Meanwhile, Ukraine's prime minister pulled his nation closer into Europe's orbit by signing a political association agreement with the European Union at a summit of the bloc's leaders in Brussels Friday.

    In Crimea, heavily armed Russian forces and pro-Russia militia have blocked Ukrainian military at their bases for weeks. Following Sunday's referendum they have moved aggressively to flush the Ukrainians out, storming some ships and military facilities.

    The Ukrainian government said it was drawing up plans to evacuate its outnumbered troops from Crimea, but many soldiers remained at their bases awaiting orders from Kiev amid Russian pressure.

    The U. S. announced Friday it’s preparing military exercises in Poland that could involve Poland, the Czech Republic, Bulgaria, Slovakia, Romania, Hungary and the Baltics, Reuters reported. U.S. ambassador Stephen Mull told Polish station Radio Zet in an emailed press release that the U.S. is preparing large military exercises in the Lask base in central Poland.

    The USS Truxton has left the Black Sea and has rejoined the George HW Bush strike group, Pentagon sources told Fox News Friday.

    In a show of European unity against the annexation of Crimea, France says it is suspending military cooperation with Russia. French Defense Minister Jean-Yves Le Drian said Friday the suspension would concern joint military exercises.  A defense ministry official says France is offering to send warplanes to help provide air patrols over the Baltic states and Poland.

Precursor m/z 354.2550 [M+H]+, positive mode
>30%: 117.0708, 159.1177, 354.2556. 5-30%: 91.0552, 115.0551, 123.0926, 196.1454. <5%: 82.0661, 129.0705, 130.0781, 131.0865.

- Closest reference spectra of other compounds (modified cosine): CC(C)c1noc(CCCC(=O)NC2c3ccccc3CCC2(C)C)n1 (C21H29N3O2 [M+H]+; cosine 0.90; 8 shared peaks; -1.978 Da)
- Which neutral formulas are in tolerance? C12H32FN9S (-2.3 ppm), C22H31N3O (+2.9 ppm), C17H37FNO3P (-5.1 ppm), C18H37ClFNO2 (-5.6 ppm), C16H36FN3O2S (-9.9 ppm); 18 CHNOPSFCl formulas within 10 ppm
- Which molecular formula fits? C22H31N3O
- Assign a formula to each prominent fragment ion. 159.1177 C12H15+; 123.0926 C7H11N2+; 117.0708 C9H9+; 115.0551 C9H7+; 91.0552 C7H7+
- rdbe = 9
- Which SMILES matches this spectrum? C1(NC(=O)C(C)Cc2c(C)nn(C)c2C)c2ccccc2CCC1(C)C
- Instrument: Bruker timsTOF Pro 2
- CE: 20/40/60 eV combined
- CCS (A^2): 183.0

The ministry official says France was "available -- if NATO requests it -- to contribute to air policing patrols" in the former Soviet republics and Poland, now members of the Atlantic alliance.  A French contribution could include warplanes, AWACs surveillance aircraft and radar. The official spoke on condition of anonymity because he was not authorized to speak publicly on the matter.

    In Brussels Friday, Ukrainian Prime Minister Arseniy Yatsenyuk and EU leaders signed an association agreement that was part of the pact that former President Viktor Yanukovych backed out of last November in favor of a $15 billion bailout from Russia.

    "Russia decided to actually impose a new post-Cold War order and revise the results of the second world war," Yatsenyuk said. "The best way to contain Russia is to impose real economic leverage over them."

    The U.S. and the European Union have pledged to quickly offer a bailout to Ukraine, which is teetering on the verge of bankruptcy, struggling to pay off billions of dollars in debts in the coming months.

    The Associated Press contributed to this report.